Last week I offered up an essay looking at some of the cultural dynamics found in the Scorcese flick, “The Age Of Innocence”. I contrasted some of the themes found in that movie with a picture or photo of a transgendered mother and son, which was making the rounds on social media. Both mother and child had decided to transition. Mother was now father, and son was now daughter. I found that intriguing. Specifically, I saw in that picture that the act of transition for a transgender person is an act of pure will. To initiate and complete that process simply requires an amazing amount of will.

This individual will, this drive, which led a mother and son to transition to father and daughter, cannot be found in “The Age of Innocence”.

The willful individual in The Age of Innocence, which takes place in 19th century New York, is controlled and dealt with through social convention. Such individuals are not welcome in this world. In this world, it is not the individual will, which drives decisions. In this world of the Age of Innocence, it is what is right, it is what is proper, that determines what one does, how one behaves. It is social norm, convention, and tradition that drives what is done.

What I drew out of these two scenes in the earlier essay were two theories of value, or meaning. In the case of the mother and son or father and daughter, meaning is determined by the individual. Both are compelled by something very much unique and inside them. It is something they must express. It is almost an artistic or creative act. In short, meaning is created through the expression of will, of self.

In the Age of Innocence and 19th century New York, that is not the case. Meaning is not created by the expression of self, nor will. In fact, the expression of self is controlled and largely negated. In this world the expression is perceived as a challenge or even a threat to that which is valuable, that which has meaning. Individual wants and needs are fitted into the social fabric or negated, or simply ignored. The expression of self is of value only if it can be applied or brought into or is applicable to the social norms of the time.

Value and meaning in 19th century New York, as per the Scorcese movie, is based on social norm, on tradition and custom. Here what is done is determined by one’s place in society, one’s family, one’s business dealings, one’s place in the church, within one’s community. It is in this dynamic that meaning and value are derived. If there is a passion, it must be controlled and directed. Passion does not control or drive one. Further value is not created here, but preserved. The intent is to preserve community, its norms, and customs.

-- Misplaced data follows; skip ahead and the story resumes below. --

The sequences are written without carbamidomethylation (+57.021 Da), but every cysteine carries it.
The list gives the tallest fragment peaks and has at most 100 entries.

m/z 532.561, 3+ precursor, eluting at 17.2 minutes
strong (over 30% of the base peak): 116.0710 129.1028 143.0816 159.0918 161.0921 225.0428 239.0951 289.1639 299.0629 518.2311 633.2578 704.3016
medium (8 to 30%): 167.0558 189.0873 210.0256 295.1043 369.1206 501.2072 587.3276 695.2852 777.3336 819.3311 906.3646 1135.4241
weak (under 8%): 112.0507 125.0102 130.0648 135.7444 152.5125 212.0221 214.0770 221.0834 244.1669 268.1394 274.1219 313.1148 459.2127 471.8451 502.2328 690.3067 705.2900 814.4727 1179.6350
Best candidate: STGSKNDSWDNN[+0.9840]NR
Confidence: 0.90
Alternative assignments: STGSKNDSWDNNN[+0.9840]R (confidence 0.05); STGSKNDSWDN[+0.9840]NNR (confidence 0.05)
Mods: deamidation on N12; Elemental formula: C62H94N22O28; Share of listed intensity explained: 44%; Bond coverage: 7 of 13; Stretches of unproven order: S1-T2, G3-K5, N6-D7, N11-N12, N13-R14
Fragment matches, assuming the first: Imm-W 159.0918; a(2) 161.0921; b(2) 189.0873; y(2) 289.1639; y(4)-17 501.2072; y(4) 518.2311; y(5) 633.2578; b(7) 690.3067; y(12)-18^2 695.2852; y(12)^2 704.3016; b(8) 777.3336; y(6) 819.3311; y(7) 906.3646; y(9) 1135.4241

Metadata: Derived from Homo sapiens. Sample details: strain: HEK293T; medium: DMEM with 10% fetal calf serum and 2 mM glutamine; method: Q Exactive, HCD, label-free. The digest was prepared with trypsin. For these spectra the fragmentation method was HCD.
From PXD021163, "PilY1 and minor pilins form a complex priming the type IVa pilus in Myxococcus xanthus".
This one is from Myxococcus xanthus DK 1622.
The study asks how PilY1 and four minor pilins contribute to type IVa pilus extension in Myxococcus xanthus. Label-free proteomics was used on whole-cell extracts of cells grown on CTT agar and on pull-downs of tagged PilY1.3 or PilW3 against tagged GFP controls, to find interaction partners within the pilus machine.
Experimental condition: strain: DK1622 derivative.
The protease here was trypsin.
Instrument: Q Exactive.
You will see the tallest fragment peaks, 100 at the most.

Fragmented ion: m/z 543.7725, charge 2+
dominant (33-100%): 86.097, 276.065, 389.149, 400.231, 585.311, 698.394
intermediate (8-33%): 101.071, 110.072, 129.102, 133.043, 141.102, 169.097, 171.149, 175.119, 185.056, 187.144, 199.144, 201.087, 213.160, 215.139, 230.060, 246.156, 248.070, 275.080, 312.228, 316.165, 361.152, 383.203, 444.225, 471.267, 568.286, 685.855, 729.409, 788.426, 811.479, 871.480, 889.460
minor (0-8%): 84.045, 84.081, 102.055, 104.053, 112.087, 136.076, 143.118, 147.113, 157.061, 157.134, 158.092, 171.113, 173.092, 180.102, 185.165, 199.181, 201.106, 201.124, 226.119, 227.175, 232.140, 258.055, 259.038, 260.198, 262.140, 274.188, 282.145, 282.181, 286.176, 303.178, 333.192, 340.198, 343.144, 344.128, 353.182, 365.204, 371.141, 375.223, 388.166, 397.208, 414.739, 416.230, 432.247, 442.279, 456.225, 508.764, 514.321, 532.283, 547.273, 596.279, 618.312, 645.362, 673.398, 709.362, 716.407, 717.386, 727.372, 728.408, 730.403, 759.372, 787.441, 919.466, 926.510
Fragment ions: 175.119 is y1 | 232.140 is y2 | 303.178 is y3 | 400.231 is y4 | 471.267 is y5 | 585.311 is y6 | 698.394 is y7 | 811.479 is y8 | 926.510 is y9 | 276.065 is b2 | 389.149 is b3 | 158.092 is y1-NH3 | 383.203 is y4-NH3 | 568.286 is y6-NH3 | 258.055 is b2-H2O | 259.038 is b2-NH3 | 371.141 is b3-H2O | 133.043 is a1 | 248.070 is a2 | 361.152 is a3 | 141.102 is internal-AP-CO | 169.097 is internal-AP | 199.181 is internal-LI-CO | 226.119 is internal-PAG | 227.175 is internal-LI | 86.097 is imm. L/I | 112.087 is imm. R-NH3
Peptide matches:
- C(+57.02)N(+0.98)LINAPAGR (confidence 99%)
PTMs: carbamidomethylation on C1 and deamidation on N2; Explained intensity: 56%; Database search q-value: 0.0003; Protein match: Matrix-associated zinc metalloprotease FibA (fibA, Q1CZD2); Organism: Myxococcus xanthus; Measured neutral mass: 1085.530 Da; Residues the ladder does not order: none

So from the Scorcese movie and from the image of father and daughter, we arrive at two very different theories of value and or meaning. One originating from the self or will, and the other from within the community. In my earlier essay I suggested that these can be applied loosely to the liberal and conservative traditions. Specifically, the focus on self or the will is to be tied to liberalism, and community is to be associated with conservatism. No doubt some explaining is required. At first blush the liberal is often seen as socialists or communists — communal. Is it not the liberal that value community?

Likewise, is it not the conservatives who typically values liberty, which is often associated with the individual? There is some work to be done here, but it is through this ‘work’ that we arrive at the two concepts of freedom referenced in the title of this essay.

So how does one begin with acts of will and arrive at liberalism? Typically, liberalism is associated with big government, the environment, Black Lives Matter and LGTB. How are these related to the expression of self, to the will? These things are largely products of the will. They are expressions of self. To come out and say I am gay or I am transgendered again is an expression of self. The political movements and groups listed above originate out of such acts. The environment or our interest in environment is again an expression of self. In the mid to late 20th century the US became conscious of the environment. And again, through that consciousness it became a social and political movement.

Another criticism is that I am conflating the liberalism of the enlightenment with the contemporary. That said, I want to suggest the two are still connected. The technocratic state based upon reason and science, is inspired by and propelled by its citizens and ultimately their citizen’s passions and wills. Much of our “big government” in all its varieties, begins with or points back to acts of will.

A bigger issue perhaps is my suggestion that only liberals act on their will. Surely, conservatives can offer up their own social movements, driven just as much by willful individuals. This is a valid point, however, I would argue that conservative social movements are driven not by inspiration but by preservation. Again, conservatives certainly have social and political movements, but their movements are responses to the social change, often the movements originated by liberals. The conservative’s social movement is intent upon preserving the social structure, the world as they know it.